This'll be my second go-through this novel, and I can't believe how much I'm seeing this time than I did the first. I'm referring specifically to all the religious and mythological allusions: the wacky eyesight (one near-sighted eye and the other far) brings to mind Tireseus and other like prophets (weirdo vision is what I mean: blind prophets, heads turned backward prophets, etc. that allow for a different sort of vision from your regulrar, run-of-the-mill prophets, you know); from the Bible, Christ's statement about prophets not appreciated by their communities; and also from the Bible, Christ's talking to Nicodemus concerning begin born-again, and Nicodemus wondering, incredulously, that he could return a second time into his mother's womb. I don't know that Alexie (like most other writers) does all this on purpose, but because these folks are so well-read, learned, they're able to throw it subconciously into the mix, which makes for a richer and fuller story experience. (pp. 1-53).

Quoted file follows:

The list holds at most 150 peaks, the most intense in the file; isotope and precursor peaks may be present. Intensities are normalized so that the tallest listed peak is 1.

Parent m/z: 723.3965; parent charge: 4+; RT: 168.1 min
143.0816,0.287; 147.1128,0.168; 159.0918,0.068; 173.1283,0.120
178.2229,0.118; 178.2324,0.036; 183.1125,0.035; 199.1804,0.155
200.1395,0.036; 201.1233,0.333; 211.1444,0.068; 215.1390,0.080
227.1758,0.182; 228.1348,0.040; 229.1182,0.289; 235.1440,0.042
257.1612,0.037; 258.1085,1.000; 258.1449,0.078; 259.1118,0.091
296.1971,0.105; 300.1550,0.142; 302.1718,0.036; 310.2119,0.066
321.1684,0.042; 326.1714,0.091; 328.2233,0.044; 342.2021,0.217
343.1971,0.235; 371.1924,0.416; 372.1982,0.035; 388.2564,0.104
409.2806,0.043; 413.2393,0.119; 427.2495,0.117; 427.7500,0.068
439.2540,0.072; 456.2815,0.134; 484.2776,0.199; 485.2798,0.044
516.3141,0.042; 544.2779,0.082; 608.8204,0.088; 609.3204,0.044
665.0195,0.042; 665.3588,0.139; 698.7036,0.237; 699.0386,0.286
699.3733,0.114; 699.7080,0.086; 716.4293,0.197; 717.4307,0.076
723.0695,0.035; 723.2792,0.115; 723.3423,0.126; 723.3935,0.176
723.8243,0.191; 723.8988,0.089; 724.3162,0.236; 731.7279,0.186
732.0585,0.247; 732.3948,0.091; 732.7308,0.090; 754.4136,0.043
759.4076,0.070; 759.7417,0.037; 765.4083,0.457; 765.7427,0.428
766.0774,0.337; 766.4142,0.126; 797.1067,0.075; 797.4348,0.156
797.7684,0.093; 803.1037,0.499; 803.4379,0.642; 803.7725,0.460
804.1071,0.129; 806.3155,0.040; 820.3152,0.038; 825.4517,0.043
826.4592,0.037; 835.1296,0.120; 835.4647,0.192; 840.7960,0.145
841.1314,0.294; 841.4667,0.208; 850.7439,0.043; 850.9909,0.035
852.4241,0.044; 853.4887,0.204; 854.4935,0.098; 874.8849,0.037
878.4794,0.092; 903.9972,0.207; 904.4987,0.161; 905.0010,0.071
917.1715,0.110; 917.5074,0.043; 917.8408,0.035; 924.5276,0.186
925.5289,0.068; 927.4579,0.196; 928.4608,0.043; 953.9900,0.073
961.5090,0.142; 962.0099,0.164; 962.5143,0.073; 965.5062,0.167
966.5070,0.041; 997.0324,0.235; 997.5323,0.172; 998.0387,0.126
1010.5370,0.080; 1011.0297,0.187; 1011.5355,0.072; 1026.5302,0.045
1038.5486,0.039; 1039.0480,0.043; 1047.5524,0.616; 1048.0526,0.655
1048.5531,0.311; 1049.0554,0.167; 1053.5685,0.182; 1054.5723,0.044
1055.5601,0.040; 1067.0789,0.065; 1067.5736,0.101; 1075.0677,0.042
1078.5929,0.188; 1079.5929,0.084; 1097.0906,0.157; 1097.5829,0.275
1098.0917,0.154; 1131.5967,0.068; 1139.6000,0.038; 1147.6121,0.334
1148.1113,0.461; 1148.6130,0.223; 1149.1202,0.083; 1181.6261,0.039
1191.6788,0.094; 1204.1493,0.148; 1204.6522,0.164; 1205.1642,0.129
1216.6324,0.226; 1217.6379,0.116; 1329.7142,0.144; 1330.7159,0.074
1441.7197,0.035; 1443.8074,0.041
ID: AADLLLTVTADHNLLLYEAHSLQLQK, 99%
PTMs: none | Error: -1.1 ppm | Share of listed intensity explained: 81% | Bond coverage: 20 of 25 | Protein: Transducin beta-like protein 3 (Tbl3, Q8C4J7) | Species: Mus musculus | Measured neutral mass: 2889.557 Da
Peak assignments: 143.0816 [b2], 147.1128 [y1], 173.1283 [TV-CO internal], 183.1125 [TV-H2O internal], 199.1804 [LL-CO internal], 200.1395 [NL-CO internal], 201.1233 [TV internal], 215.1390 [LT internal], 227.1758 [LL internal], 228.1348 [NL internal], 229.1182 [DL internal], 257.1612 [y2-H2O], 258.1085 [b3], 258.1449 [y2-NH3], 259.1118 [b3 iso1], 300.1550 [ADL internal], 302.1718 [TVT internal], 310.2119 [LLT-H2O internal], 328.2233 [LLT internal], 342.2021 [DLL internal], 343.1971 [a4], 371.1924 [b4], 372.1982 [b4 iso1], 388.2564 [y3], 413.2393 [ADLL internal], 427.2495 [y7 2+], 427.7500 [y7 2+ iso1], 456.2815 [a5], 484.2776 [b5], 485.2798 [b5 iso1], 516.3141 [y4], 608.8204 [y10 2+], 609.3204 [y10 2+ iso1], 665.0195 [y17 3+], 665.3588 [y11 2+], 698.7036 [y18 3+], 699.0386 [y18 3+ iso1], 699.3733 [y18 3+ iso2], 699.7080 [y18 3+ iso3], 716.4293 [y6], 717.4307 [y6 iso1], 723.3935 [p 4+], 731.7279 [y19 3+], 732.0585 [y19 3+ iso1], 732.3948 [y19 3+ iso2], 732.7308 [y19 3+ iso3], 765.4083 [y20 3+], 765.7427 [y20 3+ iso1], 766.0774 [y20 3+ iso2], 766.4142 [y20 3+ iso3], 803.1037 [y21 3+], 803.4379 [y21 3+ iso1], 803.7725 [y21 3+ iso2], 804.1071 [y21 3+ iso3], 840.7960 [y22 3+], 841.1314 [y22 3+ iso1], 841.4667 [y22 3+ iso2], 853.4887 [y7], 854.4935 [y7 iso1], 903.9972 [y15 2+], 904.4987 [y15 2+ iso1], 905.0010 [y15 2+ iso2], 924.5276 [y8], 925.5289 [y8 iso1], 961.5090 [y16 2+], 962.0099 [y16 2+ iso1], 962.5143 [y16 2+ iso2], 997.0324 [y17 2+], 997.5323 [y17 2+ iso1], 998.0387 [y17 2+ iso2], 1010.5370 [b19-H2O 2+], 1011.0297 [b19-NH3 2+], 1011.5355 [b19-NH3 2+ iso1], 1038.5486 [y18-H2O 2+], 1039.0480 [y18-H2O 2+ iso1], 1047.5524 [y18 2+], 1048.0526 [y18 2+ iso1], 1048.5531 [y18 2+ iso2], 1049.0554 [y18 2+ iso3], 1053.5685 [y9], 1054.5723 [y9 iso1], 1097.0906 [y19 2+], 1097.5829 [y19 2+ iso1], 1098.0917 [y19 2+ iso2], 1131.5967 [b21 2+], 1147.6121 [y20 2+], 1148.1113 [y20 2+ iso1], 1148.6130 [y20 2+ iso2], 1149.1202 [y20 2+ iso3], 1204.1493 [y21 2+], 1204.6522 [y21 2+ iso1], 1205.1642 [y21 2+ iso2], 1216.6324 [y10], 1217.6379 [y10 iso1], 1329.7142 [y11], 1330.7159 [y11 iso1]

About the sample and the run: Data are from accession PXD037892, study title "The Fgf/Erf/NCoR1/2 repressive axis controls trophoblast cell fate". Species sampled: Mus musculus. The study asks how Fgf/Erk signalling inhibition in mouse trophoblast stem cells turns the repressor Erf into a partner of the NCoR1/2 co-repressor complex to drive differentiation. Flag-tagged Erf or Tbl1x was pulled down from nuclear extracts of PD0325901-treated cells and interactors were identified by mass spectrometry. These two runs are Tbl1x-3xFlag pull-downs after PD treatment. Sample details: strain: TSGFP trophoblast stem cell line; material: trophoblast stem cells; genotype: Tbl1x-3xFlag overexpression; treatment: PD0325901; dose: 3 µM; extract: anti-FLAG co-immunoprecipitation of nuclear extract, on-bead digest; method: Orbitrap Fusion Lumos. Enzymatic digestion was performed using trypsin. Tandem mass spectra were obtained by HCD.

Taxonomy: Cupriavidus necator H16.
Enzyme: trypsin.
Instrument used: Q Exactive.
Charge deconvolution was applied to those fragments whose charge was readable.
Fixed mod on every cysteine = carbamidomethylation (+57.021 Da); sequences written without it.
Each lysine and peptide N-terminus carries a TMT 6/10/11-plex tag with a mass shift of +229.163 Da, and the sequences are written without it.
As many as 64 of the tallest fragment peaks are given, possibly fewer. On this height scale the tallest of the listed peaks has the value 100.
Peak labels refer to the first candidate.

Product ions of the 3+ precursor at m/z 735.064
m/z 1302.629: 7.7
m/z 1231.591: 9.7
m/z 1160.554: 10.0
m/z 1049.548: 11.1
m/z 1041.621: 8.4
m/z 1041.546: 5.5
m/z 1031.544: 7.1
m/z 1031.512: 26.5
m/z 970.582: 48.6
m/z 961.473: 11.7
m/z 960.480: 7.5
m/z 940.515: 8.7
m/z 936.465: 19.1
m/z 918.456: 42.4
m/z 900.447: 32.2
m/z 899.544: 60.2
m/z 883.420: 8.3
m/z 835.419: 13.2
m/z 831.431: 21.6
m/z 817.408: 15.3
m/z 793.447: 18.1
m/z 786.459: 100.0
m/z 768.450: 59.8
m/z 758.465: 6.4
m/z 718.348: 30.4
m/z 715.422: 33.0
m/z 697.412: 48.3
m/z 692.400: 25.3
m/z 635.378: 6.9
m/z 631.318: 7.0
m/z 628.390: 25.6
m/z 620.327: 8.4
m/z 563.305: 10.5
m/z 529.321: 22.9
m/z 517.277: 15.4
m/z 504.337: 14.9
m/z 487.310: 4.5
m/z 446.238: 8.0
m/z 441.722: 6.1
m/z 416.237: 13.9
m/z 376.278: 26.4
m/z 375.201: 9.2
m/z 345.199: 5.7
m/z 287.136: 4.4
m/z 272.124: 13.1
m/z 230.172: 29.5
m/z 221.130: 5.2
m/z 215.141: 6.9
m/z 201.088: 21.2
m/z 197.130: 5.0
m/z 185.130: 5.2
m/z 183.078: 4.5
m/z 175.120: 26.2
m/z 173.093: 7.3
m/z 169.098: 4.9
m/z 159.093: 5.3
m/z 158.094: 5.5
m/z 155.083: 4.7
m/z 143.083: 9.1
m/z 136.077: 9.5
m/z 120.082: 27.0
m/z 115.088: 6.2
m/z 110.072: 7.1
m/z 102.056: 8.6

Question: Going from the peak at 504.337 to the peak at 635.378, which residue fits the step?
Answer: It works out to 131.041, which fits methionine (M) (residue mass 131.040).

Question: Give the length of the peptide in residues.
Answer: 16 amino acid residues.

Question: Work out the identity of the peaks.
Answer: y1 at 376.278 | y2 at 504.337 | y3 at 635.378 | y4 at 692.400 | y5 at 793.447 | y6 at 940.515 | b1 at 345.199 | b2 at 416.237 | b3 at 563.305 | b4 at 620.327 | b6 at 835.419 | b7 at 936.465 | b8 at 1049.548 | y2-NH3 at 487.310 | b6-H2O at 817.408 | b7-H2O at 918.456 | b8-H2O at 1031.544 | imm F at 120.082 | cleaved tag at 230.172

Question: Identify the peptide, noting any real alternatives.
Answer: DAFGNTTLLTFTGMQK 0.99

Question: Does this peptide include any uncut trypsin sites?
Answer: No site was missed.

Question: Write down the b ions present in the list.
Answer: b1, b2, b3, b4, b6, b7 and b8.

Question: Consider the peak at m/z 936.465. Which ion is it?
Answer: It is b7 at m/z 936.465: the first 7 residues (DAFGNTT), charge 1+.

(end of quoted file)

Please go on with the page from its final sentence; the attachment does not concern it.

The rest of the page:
Book Talk on The Absolutely True Diary of a Part-Time IndianSherman Alexie, better known for his fiction and poetry for adults, ventures into the young adult market with his latest novel, The Absolutely True Diary of a Part-Time Indian, in which he explores identity as it works itself out in the life of Junior, who considers himself “a zero on the rez,” and whose best friend, Oscar, is a mixed breed dog that one day gets so ill that he’s got to be “taken care of,” an all too common euphemism for “shot dead to alleviate his suffering.” His home life is no better: his parents are poor, too poor to have a right to even think they ever had a choice to choose otherwise. His “best human friend” is named Rowdy, whose drunken father beats on him so badly and so regularly that he’s taken to calling his bruises “war paint.” Junior has long looked forward to getting into high school, and when that day comes, he is utterly disappointed: he sees that his Geometry textbook used to “belong” to his mom, some thirty years prior. Angry at the afront, he chucks the book in the general direction of the front of the classroom and hits his white teacher, Mr. P, on the nose. Junior is summarily suspended. He is a “big, goofy dreamer,” though, in spite of it all, so he decides to take Mr. P’s kind advice after the book incident—Junior will follow after hope, but to do so he has to leave the reservation to attend high school in Reardan, a small hick, racist town some 22 miles off the reservation, but a great school, never the less. This decision causes a rift between Junior and Rowdy; and to make matters worse, he begins to feel “like two different people inside of one body.” At Reardan High he finally knows what it means to feel Indian; on the rez, because of his seemingly traitorous act, he feels white. While some on the reservation call him a warrior for stepping foot off the safety of their land, others shun him, Rowdy included, physically going after him during a basket ball game between Junior’s new team and his old. The book is about the self divided, but how this sort of dichotomous existence doesn’t have to mean a negative one. As soon as this title appeared, it caused some excitement, and a couple months back it won the National Book Award for Young People. Surprisingly, though, it was passed over for the ALA's Printz Award, not even getting an Honors nod. How disappointing a decision on that committee's part. This book is gads better than anything on the Printz list this year.